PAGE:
The Changing Ladder of Life – Guest Blog by Justine Perkins, founder of touched by olivia
Recently, a friend of mine gave me some interesting advice. We were chatting about different stages of life, (as you do) and she said – “Justine, the first 40 years of a person’s life is all about ego. It’s about grabbing your ladder, placing it up against a wall and making your way to the top as fast as you can. The next 40 years, however, is realising that you’ve put your ladder up against the wrong wall!”
Well, I hadn’t quite reached my first 40 years, in fact I was only 36 years old, and my ladder…although, it was well and truly fixated against a wall, it was in “pause mode” whilst I took time out to have children. Prior to starting my family, I was a corporate lawyer and fully intended on returning to work after my maternity leave dried up.
I was enjoying life as a Mum of my 2 year old son, Will, and my 4 month old daughter, Olivia. My husband and I were planning 2 more children and I felt pretty lucky to have been blessed already with a boy and a girl, when we found out, with great surprise, that we were pregnant with our third.
I stumbled through the first trimester and was just starting to feel “normal” again, when without a word of warning, my world was suddenly torn apart. Olivia became sick and was diagnosed with a rare disease called Lymphatic Malformation. She died 2 weeks later in hospital. She was only 8 months old.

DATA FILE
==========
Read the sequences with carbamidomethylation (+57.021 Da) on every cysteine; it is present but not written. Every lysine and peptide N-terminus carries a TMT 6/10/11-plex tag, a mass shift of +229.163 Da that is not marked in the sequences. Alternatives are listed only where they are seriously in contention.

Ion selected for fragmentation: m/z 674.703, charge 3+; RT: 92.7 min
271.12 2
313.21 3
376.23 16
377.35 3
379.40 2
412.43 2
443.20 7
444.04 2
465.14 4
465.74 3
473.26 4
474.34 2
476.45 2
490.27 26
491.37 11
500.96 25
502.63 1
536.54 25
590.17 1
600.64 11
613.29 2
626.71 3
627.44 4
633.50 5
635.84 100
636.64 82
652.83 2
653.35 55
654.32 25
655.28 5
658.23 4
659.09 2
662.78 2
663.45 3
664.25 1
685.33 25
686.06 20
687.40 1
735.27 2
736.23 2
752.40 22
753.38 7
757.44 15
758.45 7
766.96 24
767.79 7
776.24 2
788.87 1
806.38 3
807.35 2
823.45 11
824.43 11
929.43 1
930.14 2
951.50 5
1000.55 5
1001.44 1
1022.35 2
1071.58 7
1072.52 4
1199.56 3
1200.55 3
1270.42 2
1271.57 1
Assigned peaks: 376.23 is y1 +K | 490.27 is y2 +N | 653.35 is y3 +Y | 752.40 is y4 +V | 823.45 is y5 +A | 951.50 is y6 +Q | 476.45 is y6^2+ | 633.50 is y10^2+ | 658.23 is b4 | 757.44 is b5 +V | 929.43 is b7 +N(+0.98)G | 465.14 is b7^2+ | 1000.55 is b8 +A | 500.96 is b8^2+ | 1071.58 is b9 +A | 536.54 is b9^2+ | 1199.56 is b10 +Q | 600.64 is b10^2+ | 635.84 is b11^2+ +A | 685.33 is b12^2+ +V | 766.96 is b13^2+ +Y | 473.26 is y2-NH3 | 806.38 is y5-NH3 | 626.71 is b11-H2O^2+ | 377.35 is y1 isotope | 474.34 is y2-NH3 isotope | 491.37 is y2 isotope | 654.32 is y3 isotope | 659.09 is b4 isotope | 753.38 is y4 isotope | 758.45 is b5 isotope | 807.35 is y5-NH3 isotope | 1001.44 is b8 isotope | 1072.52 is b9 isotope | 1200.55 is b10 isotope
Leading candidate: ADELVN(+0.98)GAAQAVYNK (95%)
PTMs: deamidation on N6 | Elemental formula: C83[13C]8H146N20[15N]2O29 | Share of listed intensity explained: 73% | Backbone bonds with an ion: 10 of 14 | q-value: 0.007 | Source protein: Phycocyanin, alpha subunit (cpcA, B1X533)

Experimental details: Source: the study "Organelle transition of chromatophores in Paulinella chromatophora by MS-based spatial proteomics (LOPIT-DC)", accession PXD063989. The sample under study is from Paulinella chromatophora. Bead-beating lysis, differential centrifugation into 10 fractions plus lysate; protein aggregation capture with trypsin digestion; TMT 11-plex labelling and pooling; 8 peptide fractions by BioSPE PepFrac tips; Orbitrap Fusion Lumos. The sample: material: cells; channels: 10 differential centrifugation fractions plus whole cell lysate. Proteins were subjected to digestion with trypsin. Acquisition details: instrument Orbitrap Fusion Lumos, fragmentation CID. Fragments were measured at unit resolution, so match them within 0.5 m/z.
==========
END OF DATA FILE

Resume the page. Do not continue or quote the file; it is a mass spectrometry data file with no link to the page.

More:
Just when I thought my life was all planned out in front of me, my wall wasn’t my wall anymore. They say time heals all and eventually life goes back to normal. Well, for anyone who has suffered such as loss or experienced pain of this magnitude, life is not and will never be, the same again. My ladder had moved forever.
In the short time Olivia was with us, my husband John and I experienced so much more than just being every day parents. In those 2 weeks after Olivia’s diagnosis, John and I trekked every day to the hospital in the hope that a treatment would be found and Olivia’s condition would improve. Olivia had been placed in an induced coma and we could only watch and touch her little body, which was plugged into numerous machines. Even to cuddle her became an extremely delicate exercise as any movement could potential compromise her already very fragile state.
Obviously we weren’t the only ones stricken with panic, grief and helplessness. In every other bed in the intensive care unit of the Sydney Children’s Hospital lay a seriously ill child, surrounded by desperate family members.
We met many of these families. We would feel happiness, mixed with a sense of loss, when families left and were able to take their recovering child with them. We wished it were us.
I still remember walking back to our car that horribly dark Monday that Olivia died, knowing we wouldn’t return the next day to see her. We had said our goodbyes.
Through Olivia’s loss, I have learnt so much. I miss her terribly everyday and although there is a massive hole in my heart, I have been fortunate to find a new wall for my ladder.
The wall is now bright pink and is called Touched by Olivia Foundation. It is a charity founded in Olivia’s memory and represents the bigger picture lying behind Olivia’s death. That picture is filled with children and their families who struggle on a day to day basis to enjoy the very basis of human life – play. Our charity’s mantra is “Inclusion through Play” and is fuelled by the increasingly startling statistics that many children are getting fatter, sicker and sadder, and society is not doing enough to bring about a positive change.